23 11 / 2012
“When he calls, tell him you’re busy even if you’re not. Make him work for it.”
By far, the most popular relationship advice I never take.
“Don’t say ‘I love you’ first. Keep him guessing or you’ll come on too strong.”
Yup. I’ve done this zero times in my life.
“If you sleep with him tonight, he might think you’re a slut. Always leave him wanting more.”
In other words, good girls, say “No” even when you want to say “Yes”. He’ll get the idea.
The Dating Game. The Chase. Playing Hard To Get. All my life, I’ve been told that the best way to win a man’s Yes is to tell him No. Popular wisdom warns that a woman who veers from these guidelines is sure to meet a lonely doom, remembered only as “that desperate, clingy psycho who has sex on the first date.” And I’ll admit, in my loneliest moments, I’ve often wondered if my failure to follow the fold–bat my eyelashes, bow my head, and beat around the bush–was responsible for my solitude. But aloof never looked good on me. And, more importantly, it felt wrong–dishonest, inauthentic, manipulative. So I kept answering calls, saying ‘I love you’ when I damn well felt like it, and sleeping with men when I wanted to, without the whole ‘Oh my goodness! I never do this!’ apology.
Despite my adherence to the honesty policy, the dudes I dated still had trouble discerning my Nos from my Come On, Convince Mes. And the lines they crossed in theirs quests for Yes were darker because of it. When I turned to my friends, they repeated back the same advice as before, only slightly scrambled: “Well, what did you do to make him think you wanted it?”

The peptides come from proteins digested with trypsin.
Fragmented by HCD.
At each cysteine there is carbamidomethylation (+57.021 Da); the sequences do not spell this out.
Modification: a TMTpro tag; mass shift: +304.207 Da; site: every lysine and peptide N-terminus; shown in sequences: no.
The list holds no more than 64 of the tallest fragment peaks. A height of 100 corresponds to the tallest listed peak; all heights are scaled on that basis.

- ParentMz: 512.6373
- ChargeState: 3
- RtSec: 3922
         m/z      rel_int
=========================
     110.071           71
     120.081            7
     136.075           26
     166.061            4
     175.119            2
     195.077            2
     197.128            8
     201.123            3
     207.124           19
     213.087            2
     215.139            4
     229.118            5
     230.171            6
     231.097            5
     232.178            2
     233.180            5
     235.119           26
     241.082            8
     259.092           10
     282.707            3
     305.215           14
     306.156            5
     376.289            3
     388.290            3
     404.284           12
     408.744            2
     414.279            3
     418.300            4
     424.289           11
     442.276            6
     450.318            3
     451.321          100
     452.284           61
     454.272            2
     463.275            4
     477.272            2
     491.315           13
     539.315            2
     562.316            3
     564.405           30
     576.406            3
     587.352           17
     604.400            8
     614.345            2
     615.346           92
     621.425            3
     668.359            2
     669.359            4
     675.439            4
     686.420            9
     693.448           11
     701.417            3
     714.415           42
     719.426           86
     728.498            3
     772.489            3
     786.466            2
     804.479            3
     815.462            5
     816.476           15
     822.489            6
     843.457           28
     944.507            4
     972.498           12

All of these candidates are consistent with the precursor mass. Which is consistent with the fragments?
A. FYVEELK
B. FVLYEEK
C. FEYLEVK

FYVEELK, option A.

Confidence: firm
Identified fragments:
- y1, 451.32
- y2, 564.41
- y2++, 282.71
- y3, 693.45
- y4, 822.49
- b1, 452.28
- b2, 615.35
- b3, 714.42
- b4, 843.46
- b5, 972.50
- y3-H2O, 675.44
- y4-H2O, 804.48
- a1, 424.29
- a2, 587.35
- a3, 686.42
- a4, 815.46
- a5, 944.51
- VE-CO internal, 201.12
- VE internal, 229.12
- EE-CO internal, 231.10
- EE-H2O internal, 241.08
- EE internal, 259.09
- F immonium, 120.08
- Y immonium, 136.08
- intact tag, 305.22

And here’s why The Dating Game, The Chase, and Playing Hard To Get are all candy-coated pills of the same toxic poison: rape.
In her article No Means No: A Lesson In Consent For All Ages, Jackie Klein calls for the conversation on rape prevention to include a deeper discussion on the issue of consent, starting with educating children at a young age that No really does mean No. A few weeks after Klein’s post, Rhiannon Payne posted a follow-up on the Feminspire vlog, elaborating: “I don’t know means No. I’m drunk means No. Maybe means No. I don’t seem into it means No.” In short, “Don’t try to convince me to sleep with you.”
Reading and watching Jackie and Rhiannon, a big F-shaped lightbulb went on in my head.
As politicians and pundits bicker about what makes rape “legitimate” and feminists worldwide don short skirts for SlutWalks, a stronger current is pulling us all back towards violence and violation. You can call it “patriarchy” or “misogyny.” I call it the entire Saved By the Bell Series, beloved romcoms like How To Lose A Guy In 10 Days and The Notebook (sorry, Feminist Ryan Gosling) and the plot of Pride and Prejudice: popular culture is woven together with stories of women who said No when they meant Yes, or in some cases, eventually meant Yes, after a little creative coaxing. When a man fights (with a boombox above his head) to overcome a woman’s objections, love is in the air. Media makers spin science to validate this Dating Do—even self-proclaimed liberated women defend their position as hard sought objects of pursuit, arguing that women who are communicative and upfront about their desires are just secretly insecure about their ability to keep a mate.
But that’s not how we put it when we pass this pill to each other. We dress it up and paint it pink: “Guys like a little chase. Don’t make it too easy for him,” followed up with a feel-good, “You’re worth it, girl.”